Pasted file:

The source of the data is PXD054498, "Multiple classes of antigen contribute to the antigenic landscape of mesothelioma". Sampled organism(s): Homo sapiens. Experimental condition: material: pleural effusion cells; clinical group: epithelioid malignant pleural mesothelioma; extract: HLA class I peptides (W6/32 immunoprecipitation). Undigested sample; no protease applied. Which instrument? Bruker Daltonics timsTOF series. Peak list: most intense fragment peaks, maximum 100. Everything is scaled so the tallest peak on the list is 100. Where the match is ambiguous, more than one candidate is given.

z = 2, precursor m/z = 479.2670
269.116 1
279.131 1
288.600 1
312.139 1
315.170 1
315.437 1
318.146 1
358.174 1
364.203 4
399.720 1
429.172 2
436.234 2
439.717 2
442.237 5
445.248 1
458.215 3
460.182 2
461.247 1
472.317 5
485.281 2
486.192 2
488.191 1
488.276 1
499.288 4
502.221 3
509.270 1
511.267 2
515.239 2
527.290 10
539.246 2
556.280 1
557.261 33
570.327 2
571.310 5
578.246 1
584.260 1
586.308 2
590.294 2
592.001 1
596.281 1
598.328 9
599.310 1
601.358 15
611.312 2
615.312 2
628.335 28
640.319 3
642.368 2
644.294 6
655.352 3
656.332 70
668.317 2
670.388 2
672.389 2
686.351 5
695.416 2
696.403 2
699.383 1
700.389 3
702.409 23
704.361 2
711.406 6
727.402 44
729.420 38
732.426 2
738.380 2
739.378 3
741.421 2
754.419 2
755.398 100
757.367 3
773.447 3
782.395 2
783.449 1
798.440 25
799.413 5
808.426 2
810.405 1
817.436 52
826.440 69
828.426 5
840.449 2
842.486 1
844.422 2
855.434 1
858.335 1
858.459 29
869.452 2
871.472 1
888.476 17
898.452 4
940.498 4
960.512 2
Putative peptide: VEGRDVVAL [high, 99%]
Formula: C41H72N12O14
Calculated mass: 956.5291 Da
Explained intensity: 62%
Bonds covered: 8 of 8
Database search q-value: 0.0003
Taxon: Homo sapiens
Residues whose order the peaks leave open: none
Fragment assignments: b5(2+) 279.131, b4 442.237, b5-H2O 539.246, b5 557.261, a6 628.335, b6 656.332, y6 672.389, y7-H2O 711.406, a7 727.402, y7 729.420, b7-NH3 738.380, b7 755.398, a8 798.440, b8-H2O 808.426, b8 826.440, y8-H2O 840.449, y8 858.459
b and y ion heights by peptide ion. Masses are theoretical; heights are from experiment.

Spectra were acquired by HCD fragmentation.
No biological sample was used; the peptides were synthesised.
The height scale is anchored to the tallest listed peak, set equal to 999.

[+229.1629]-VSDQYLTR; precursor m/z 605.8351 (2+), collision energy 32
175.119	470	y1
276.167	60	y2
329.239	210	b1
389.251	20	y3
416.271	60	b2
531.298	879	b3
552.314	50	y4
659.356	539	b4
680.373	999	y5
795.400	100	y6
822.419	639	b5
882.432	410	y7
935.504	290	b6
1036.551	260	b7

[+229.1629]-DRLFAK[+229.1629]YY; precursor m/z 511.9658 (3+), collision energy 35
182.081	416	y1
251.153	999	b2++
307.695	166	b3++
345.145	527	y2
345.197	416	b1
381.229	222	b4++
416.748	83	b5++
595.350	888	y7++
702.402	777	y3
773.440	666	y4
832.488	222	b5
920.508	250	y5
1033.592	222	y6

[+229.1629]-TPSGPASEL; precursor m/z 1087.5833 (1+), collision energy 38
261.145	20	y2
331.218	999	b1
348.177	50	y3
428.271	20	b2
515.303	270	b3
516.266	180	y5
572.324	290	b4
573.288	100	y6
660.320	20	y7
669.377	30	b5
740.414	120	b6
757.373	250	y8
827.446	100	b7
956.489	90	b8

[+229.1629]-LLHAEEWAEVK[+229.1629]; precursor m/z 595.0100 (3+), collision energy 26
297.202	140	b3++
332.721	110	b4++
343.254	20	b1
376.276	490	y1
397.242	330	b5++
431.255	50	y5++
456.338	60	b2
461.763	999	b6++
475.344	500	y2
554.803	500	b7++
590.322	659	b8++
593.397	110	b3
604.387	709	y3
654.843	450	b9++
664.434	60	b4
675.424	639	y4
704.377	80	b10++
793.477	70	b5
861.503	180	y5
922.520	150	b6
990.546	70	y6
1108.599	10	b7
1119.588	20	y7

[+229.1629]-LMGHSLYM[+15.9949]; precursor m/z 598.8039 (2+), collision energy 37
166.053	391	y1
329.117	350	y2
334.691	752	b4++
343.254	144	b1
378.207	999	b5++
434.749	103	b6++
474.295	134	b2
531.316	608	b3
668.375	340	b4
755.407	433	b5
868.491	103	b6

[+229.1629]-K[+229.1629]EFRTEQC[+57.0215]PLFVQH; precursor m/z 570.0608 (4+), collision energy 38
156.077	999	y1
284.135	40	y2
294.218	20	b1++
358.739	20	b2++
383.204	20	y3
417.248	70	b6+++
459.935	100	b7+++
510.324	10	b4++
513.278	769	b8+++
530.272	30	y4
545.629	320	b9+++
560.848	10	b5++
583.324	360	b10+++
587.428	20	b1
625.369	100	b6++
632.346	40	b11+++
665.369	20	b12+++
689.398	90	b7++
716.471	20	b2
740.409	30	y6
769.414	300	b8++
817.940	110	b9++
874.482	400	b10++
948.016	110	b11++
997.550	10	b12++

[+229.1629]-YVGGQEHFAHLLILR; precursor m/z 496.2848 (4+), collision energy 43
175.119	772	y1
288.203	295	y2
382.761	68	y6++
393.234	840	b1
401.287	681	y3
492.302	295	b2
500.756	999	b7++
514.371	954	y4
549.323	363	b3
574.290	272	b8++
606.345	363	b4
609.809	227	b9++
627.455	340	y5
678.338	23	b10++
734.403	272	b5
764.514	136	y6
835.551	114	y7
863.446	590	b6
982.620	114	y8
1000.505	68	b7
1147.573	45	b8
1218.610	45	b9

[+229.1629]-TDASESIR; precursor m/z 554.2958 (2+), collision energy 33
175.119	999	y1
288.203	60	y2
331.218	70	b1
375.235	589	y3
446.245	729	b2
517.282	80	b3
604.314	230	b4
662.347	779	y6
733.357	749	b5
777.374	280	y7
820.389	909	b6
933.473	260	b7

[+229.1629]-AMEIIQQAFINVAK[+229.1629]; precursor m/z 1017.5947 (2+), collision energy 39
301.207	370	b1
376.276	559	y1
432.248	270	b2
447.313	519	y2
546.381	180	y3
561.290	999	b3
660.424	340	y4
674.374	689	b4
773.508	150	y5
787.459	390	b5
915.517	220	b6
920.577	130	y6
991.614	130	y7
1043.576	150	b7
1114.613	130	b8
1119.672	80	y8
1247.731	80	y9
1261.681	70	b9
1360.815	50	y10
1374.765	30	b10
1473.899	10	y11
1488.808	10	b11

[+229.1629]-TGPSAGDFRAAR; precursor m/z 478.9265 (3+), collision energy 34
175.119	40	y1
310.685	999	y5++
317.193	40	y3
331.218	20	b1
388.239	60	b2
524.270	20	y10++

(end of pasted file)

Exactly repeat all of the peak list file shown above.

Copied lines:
The source of the data is PXD054498, "Multiple classes of antigen contribute to the antigenic landscape of mesothelioma". Sampled organism(s): Homo sapiens. Experimental condition: material: pleural effusion cells; clinical group: epithelioid malignant pleural mesothelioma; extract: HLA class I peptides (W6/32 immunoprecipitation). Undigested sample; no protease applied. Which instrument? Bruker Daltonics timsTOF series. Peak list: most intense fragment peaks, maximum 100. Everything is scaled so the tallest peak on the list is 100. Where the match is ambiguous, more than one candidate is given.

z = 2, precursor m/z = 479.2670
269.116 1
279.131 1
288.600 1
312.139 1
315.170 1
315.437 1
318.146 1
358.174 1
364.203 4
399.720 1
429.172 2
436.234 2
439.717 2
442.237 5
445.248 1
458.215 3
460.182 2
461.247 1
472.317 5
485.281 2
486.192 2
488.191 1
488.276 1
499.288 4
502.221 3
509.270 1
511.267 2
515.239 2
527.290 10
539.246 2
556.280 1
557.261 33
570.327 2
571.310 5
578.246 1
584.260 1
586.308 2
590.294 2
592.001 1
596.281 1
598.328 9
599.310 1
601.358 15
611.312 2
615.312 2
628.335 28
640.319 3
642.368 2
644.294 6
655.352 3
656.332 70
668.317 2
670.388 2
672.389 2
686.351 5
695.416 2
696.403 2
699.383 1
700.389 3
702.409 23
704.361 2
711.406 6
727.402 44
729.420 38
732.426 2
738.380 2
739.378 3
741.421 2
754.419 2
755.398 100
757.367 3
773.447 3
782.395 2
783.449 1
798.440 25
799.413 5
808.426 2
810.405 1
817.436 52
826.440 69
828.426 5
840.449 2
842.486 1
844.422 2
855.434 1
858.335 1
858.459 29
869.452 2
871.472 1
888.476 17
898.452 4
940.498 4
960.512 2
Putative peptide: VEGRDVVAL [high, 99%]
Formula: C41H72N12O14
Calculated mass: 956.5291 Da
Explained intensity: 62%
Bonds covered: 8 of 8
Database search q-value: 0.0003
Taxon: Homo sapiens
Residues whose order the peaks leave open: none
Fragment assignments: b5(2+) 279.131, b4 442.237, b5-H2O 539.246, b5 557.261, a6 628.335, b6 656.332, y6 672.389, y7-H2O 711.406, a7 727.402, y7 729.420, b7-NH3 738.380, b7 755.398, a8 798.440, b8-H2O 808.426, b8 826.440, y8-H2O 840.449, y8 858.459
b and y ion heights by peptide ion. Masses are theoretical; heights are from experiment.

Spectra were acquired by HCD fragmentation.
No biological sample was used; the peptides were synthesised.
The height scale is anchored to the tallest listed peak, set equal to 999.

[+229.1629]-VSDQYLTR; precursor m/z 605.8351 (2+), collision energy 32
175.119	470	y1
276.167	60	y2
329.239	210	b1
389.251	20	y3
416.271	60	b2
531.298	879	b3
552.314	50	y4
659.356	539	b4
680.373	999	y5
795.400	100	y6
822.419	639	b5
882.432	410	y7
935.504	290	b6
1036.551	260	b7

[+229.1629]-DRLFAK[+229.1629]YY; precursor m/z 511.9658 (3+), collision energy 35
182.081	416	y1
251.153	999	b2++
307.695	166	b3++
345.145	527	y2
345.197	416	b1
381.229	222	b4++
416.748	83	b5++
595.350	888	y7++
702.402	777	y3
773.440	666	y4
832.488	222	b5
920.508	250	y5
1033.592	222	y6

[+229.1629]-TPSGPASEL; precursor m/z 1087.5833 (1+), collision energy 38
261.145	20	y2
331.218	999	b1
348.177	50	y3
428.271	20	b2
515.303	270	b3
516.266	180	y5
572.324	290	b4
573.288	100	y6
660.320	20	y7
669.377	30	b5
740.414	120	b6
757.373	250	y8
827.446	100	b7
956.489	90	b8

[+229.1629]-LLHAEEWAEVK[+229.1629]; precursor m/z 595.0100 (3+), collision energy 26
297.202	140	b3++
332.721	110	b4++
343.254	20	b1
376.276	490	y1
397.242	330	b5++
431.255	50	y5++
456.338	60	b2
461.763	999	b6++
475.344	500	y2
554.803	500	b7++
590.322	659	b8++
593.397	110	b3
604.387	709	y3
654.843	450	b9++
664.434	60	b4
675.424	639	y4
704.377	80	b10++
793.477	70	b5
861.503	180	y5
922.520	150	b6
990.546	70	y6
1108.599	10	b7
1119.588	20	y7

[+229.1629]-LMGHSLYM[+15.9949]; precursor m/z 598.8039 (2+), collision energy 37
166.053	391	y1
329.117	350	y2
334.691	752	b4++
343.254	144	b1
378.207	999	b5++
434.749	103	b6++
474.295	134	b2
531.316	608	b3
668.375	340	b4
755.407	433	b5
868.491	103	b6

[+229.1629]-K[+229.1629]EFRTEQC[+57.0215]PLFVQH; precursor m/z 570.0608 (4+), collision energy 38
156.077	999	y1
284.135	40	y2
294.218	20	b1++
358.739	20	b2++
383.204	20	y3
417.248	70	b6+++
459.935	100	b7+++
510.324	10	b4++
513.278	769	b8+++
530.272	30	y4
545.629	320	b9+++
560.848	10	b5++
583.324	360	b10+++
587.428	20	b1
625.369	100	b6++
632.346	40	b11+++
665.369	20	b12+++
689.398	90	b7++
716.471	20	b2
740.409	30	y6
769.414	300	b8++
817.940	110	b9++
874.482	400	b10++
948.016	110	b11++
997.550	10	b12++

[+229.1629]-YVGGQEHFAHLLILR; precursor m/z 496.2848 (4+), collision energy 43
175.119	772	y1
288.203	295	y2
382.761	68	y6++
393.234	840	b1
401.287	681	y3
492.302	295	b2
500.756	999	b7++
514.371	954	y4
549.323	363	b3
574.290	272	b8++
606.345	363	b4
609.809	227	b9++
627.455	340	y5
678.338	23	b10++
734.403	272	b5
764.514	136	y6
835.551	114	y7
863.446	590	b6
982.620	114	y8
1000.505	68	b7
1147.573	45	b8
1218.610	45	b9

[+229.1629]-TDASESIR; precursor m/z 554.2958 (2+), collision energy 33
175.119	999	y1
288.203	60	y2
331.218	70	b1
375.235	589	y3
446.245	729	b2
517.282	80	b3
604.314	230	b4
662.347	779	y6
733.357	749	b5
777.374	280	y7
820.389	909	b6
933.473	260	b7

[+229.1629]-AMEIIQQAFINVAK[+229.1629]; precursor m/z 1017.5947 (2+), collision energy 39
301.207	370	b1
376.276	559	y1
432.248	270	b2
447.313	519	y2
546.381	180	y3
561.290	999	b3
660.424	340	y4
674.374	689	b4
773.508	150	y5
787.459	390	b5
915.517	220	b6
920.577	130	y6
991.614	130	y7
1043.576	150	b7
1114.613	130	b8
1119.672	80	y8
1247.731	80	y9
1261.681	70	b9
1360.815	50	y10
1374.765	30	b10
1473.899	10	y11
1488.808	10	b11

[+229.1629]-TGPSAGDFRAAR; precursor m/z 478.9265 (3+), collision energy 34
175.119	40	y1
310.685	999	y5++
317.193	40	y3
331.218	20	b1
388.239	60	b2
524.270	20	y10++